Some life events, like buying a house, are without a doubt momentous occasions. These kinds of life events, however, do come with a great deal of responsibility. If you have a mortgage, you're committing to paying back that mortgage every single month, no matter what.
But what if you can't work due to illness? That's where insurance comes in, but there are different types.
For example, life insurance is designed to protect your assets if you die. It can cover your liabilities (e.g. debts and mortgage) to help your family keep living their life even after you pass away.
Other types of insurance protect your income. Income protection insurance does exactly what it sounds like it should do: if you can’t work, it ensures some money keeps coming in. Income protection insurance is available in two ways: disability insurance and critical illness insurance.
So, which one do you need? Let's find out.
What is disability insurance?
Disability insurance is available as both long and short-term policies. It protects a percentage of your income (usually between 40-70%) for a period set out in your contract with your insurance provider.
Most employers offer some disability insurance. If so, they pay the premiums. If you draw benefits from this policy at any point, you'll have to pay tax on those benefits. However, if you take out a disability insurance policy yourself and pay your premiums, your benefits are tax-free.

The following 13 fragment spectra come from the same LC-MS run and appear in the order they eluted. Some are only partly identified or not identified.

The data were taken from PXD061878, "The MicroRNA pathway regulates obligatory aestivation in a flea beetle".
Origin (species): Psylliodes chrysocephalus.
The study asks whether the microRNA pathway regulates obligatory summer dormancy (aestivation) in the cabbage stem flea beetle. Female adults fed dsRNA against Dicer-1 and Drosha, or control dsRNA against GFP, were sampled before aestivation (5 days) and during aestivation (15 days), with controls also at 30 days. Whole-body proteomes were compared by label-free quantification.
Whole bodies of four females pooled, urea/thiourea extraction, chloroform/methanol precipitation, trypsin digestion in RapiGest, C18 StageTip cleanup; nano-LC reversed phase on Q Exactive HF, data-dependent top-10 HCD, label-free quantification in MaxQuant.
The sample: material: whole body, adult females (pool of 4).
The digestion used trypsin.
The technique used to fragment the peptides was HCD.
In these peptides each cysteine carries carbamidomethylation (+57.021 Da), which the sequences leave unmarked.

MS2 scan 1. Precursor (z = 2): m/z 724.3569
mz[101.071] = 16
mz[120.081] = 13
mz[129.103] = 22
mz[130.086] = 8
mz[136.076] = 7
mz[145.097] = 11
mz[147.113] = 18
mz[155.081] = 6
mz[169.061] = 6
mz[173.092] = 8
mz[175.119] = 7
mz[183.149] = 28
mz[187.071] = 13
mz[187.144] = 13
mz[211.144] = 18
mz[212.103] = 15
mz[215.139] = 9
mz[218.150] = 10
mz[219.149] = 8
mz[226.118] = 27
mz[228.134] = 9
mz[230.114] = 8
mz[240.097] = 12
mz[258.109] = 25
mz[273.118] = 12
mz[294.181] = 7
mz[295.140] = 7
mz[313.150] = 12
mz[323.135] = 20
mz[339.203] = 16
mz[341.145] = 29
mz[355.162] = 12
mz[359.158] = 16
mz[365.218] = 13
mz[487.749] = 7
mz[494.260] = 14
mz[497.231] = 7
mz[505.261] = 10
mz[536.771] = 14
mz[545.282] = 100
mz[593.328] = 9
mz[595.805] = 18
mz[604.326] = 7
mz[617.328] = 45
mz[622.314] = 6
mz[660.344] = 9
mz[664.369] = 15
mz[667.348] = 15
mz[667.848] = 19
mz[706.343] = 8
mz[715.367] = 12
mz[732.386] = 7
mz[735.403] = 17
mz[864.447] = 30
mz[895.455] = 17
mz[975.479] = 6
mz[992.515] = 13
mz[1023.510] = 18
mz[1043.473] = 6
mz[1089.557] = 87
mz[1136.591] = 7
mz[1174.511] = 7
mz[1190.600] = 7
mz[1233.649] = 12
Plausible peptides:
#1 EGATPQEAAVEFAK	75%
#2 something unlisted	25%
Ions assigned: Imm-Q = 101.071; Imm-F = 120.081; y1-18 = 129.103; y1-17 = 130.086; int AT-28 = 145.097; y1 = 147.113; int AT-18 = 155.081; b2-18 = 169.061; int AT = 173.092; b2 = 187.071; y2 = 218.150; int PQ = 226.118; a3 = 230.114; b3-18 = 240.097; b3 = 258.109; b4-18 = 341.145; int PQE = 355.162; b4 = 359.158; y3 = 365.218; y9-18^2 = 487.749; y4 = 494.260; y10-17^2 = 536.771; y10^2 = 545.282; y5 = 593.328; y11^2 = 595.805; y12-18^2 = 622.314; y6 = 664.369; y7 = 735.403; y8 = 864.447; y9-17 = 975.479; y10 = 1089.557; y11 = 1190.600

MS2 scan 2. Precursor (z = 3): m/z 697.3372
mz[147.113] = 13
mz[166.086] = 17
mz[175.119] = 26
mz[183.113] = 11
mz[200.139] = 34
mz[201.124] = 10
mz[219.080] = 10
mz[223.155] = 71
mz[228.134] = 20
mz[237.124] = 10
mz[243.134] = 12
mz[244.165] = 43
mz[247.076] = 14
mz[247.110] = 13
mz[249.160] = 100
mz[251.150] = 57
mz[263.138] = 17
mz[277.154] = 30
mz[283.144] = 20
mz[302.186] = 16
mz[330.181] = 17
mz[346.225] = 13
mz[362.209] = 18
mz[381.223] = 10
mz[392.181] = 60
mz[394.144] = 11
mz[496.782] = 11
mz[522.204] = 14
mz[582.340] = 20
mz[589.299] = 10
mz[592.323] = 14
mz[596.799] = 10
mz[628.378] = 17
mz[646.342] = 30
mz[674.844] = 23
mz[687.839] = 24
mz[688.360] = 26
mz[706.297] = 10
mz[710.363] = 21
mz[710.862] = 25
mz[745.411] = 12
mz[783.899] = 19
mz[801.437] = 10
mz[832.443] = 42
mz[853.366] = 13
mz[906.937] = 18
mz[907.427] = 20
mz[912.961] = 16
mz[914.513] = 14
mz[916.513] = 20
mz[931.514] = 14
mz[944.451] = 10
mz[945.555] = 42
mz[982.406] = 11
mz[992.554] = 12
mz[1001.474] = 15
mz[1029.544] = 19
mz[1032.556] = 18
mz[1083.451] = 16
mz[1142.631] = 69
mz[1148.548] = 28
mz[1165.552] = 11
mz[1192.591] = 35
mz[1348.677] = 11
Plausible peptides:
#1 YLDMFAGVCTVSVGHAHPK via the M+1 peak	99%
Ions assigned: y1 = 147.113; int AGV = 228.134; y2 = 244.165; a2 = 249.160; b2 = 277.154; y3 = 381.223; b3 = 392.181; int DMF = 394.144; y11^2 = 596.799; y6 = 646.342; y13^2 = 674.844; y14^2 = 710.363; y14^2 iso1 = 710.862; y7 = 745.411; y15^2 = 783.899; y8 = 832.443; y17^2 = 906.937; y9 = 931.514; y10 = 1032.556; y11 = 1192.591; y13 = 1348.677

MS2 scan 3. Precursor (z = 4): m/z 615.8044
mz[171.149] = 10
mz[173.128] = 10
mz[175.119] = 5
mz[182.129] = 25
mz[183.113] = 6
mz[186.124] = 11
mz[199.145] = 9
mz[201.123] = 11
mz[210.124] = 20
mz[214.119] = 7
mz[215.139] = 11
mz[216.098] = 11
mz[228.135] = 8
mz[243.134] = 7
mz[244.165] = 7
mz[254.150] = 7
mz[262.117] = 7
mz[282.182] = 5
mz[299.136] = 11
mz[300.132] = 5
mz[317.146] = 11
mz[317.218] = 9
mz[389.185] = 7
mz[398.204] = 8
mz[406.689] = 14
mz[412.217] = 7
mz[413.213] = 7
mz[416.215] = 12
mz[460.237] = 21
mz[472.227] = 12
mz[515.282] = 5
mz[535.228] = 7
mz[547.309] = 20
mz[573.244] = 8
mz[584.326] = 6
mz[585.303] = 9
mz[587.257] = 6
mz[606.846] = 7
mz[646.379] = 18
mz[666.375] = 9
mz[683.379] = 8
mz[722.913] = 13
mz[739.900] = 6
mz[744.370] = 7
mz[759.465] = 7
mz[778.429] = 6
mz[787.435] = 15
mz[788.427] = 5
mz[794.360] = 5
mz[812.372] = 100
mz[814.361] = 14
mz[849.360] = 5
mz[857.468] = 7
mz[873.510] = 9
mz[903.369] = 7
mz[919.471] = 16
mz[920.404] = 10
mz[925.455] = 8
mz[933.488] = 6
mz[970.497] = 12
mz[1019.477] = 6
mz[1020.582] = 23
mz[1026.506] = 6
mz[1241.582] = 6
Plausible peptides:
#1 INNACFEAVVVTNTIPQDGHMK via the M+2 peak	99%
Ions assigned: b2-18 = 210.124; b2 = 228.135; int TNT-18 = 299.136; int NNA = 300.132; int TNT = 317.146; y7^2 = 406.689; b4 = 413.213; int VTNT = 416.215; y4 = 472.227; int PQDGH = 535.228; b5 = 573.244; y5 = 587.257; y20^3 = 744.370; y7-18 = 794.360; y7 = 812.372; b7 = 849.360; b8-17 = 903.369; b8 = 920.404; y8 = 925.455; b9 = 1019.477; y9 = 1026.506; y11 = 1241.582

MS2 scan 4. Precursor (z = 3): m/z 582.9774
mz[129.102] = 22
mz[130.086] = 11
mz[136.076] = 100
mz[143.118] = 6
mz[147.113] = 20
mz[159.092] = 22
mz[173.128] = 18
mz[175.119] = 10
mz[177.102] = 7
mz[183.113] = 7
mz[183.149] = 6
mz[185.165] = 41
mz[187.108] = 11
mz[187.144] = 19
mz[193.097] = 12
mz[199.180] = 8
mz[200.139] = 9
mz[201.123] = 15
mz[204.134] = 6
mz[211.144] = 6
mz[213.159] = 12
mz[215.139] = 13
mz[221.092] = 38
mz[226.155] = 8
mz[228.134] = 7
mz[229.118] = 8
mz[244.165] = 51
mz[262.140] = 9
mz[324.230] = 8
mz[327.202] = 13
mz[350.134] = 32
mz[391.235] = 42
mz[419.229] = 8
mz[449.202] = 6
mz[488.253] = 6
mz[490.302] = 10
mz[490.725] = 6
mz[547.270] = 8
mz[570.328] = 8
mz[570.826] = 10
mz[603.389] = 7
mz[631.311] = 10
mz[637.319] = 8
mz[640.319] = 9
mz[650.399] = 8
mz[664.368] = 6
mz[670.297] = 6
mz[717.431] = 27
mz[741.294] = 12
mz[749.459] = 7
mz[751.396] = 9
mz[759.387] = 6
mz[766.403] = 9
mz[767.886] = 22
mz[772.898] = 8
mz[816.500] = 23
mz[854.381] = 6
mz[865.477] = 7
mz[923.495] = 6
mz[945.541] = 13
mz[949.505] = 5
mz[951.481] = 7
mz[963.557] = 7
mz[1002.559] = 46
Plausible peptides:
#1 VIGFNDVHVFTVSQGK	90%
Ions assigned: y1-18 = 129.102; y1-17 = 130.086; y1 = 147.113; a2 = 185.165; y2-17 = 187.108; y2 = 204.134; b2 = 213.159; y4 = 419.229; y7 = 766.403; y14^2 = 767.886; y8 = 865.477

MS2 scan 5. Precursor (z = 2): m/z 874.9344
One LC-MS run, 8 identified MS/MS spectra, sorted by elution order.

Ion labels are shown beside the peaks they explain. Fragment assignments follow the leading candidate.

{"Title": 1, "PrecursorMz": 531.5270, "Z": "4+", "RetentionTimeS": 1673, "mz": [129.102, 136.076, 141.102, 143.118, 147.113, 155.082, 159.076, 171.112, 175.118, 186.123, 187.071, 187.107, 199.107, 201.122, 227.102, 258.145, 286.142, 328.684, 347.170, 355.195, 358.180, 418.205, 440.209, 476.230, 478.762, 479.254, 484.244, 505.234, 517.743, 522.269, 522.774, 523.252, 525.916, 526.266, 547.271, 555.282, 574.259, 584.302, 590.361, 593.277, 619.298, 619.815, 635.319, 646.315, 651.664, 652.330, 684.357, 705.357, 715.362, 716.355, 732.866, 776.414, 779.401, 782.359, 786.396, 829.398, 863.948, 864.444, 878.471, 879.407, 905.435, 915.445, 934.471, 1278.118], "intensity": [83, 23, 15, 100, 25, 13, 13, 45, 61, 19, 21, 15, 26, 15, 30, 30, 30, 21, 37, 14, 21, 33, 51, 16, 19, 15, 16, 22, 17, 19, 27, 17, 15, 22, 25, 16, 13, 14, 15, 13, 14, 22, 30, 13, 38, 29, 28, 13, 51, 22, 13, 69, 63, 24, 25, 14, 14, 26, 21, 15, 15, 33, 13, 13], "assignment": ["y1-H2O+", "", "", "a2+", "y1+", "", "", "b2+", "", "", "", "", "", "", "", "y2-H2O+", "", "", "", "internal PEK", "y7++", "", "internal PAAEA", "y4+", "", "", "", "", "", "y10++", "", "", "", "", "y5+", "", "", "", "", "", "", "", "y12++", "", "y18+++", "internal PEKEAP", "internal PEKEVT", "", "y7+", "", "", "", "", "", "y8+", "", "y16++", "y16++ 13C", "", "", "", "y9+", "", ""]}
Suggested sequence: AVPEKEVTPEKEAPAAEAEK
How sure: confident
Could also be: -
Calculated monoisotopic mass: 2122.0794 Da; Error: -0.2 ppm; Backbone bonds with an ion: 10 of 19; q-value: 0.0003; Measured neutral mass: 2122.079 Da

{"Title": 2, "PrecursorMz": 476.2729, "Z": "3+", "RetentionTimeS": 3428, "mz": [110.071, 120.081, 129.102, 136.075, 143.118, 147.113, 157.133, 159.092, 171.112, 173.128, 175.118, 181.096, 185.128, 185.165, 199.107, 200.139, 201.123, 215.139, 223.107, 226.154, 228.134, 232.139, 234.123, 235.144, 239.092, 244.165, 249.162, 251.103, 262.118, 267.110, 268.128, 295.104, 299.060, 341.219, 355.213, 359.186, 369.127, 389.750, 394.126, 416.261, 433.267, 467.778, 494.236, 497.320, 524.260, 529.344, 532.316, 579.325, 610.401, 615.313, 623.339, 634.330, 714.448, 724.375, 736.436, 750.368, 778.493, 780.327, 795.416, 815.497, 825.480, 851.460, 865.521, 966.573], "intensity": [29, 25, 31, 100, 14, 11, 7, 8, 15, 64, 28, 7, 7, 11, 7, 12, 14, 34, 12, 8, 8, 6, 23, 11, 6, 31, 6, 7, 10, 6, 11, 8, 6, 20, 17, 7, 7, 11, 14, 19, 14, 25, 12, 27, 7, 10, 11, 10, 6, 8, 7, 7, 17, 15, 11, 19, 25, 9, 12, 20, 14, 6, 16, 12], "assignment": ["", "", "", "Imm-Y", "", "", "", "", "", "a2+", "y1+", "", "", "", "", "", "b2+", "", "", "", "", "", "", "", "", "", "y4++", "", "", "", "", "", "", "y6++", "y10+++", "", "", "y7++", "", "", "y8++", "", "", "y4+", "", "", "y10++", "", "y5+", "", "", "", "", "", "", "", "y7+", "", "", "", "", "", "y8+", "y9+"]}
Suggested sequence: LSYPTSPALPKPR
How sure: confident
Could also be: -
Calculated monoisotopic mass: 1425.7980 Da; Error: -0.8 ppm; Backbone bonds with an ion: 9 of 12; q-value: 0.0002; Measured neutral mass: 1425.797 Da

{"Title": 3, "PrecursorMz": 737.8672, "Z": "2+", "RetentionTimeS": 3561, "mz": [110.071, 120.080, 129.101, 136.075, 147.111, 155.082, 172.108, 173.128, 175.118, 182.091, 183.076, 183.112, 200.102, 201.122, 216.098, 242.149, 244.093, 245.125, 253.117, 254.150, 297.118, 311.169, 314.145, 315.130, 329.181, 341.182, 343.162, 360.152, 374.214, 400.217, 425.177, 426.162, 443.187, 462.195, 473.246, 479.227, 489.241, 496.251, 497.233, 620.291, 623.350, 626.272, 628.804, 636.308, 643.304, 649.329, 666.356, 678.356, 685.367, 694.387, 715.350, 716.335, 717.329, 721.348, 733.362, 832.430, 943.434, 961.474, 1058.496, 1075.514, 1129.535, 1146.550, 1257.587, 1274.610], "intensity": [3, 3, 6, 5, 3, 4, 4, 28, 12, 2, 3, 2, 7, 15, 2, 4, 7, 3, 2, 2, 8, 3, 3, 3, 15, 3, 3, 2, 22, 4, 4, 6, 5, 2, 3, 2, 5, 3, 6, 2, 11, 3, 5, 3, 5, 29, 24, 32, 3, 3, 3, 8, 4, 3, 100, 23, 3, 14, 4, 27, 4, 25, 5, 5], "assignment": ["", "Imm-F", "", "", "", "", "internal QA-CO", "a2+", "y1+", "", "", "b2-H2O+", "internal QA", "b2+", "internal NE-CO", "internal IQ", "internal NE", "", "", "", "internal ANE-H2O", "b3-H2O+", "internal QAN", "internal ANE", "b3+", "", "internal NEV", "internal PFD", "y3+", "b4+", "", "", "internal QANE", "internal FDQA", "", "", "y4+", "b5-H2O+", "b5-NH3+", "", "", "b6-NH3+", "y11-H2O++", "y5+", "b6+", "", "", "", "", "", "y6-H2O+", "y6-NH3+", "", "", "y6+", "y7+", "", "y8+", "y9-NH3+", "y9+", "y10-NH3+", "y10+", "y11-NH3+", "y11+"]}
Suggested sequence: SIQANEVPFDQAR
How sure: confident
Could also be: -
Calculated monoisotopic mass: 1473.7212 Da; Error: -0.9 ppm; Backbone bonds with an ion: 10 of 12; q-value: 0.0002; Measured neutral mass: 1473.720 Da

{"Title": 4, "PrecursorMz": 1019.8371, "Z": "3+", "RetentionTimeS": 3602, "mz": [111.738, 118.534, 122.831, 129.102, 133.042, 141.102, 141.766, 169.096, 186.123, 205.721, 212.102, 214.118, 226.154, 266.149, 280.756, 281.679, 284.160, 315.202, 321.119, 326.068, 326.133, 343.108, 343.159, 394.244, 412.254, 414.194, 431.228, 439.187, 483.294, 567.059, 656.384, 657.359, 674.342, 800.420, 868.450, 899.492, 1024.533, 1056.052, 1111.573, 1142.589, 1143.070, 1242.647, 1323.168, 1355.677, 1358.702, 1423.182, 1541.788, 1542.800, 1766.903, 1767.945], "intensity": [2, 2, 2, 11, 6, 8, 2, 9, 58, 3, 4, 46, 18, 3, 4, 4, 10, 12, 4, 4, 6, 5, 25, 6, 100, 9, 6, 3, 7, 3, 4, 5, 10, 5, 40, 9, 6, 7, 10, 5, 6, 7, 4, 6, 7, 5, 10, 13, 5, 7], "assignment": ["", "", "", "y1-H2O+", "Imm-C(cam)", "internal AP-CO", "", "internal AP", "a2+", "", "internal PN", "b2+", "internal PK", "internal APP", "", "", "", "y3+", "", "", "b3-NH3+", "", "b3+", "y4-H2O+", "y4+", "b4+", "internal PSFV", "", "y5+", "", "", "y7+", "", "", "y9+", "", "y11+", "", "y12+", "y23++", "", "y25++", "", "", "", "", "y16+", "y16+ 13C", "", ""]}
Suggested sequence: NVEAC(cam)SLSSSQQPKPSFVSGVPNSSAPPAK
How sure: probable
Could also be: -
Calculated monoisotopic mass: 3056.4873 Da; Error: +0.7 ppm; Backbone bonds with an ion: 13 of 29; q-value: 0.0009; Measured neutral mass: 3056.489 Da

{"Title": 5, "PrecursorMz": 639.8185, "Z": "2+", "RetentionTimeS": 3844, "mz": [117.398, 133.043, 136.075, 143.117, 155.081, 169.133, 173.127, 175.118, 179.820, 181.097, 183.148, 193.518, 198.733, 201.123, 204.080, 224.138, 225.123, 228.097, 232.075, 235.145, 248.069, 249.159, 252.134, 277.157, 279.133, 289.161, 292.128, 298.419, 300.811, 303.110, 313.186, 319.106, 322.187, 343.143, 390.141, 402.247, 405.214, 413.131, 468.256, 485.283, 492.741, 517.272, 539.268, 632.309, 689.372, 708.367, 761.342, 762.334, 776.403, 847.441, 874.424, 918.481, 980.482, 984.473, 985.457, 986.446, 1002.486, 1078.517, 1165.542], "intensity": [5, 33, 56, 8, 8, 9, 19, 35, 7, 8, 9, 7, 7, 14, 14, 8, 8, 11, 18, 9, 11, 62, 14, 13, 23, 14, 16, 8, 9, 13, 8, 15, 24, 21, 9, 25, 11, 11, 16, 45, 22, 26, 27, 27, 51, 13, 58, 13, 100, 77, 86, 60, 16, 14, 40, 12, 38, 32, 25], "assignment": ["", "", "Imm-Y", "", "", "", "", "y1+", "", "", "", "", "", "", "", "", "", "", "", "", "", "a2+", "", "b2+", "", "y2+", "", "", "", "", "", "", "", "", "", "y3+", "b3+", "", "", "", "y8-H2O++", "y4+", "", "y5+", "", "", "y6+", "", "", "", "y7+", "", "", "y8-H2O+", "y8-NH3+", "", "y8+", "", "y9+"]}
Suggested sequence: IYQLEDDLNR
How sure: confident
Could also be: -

Disability insurance can be used for a wide variety of situations.
Short-term disability claims are when you’re unable to work for under six months due to injury, pain, or mobility issues. Long-term disability (LTD) policies typically kick in when your short-term disability, employer sick leave benefits, and EI benefits end. LTD covers a cancer diagnosis and treatment, stroke, or any ailment that requires more time than your short-term plan allows. Most long-term disability insurance plans replace 40-70% of your income.
Remember that disability insurance replaces a portion of your income and doesn't guarantee coverage for expensive medical equipment like wheelchairs or home retrofits.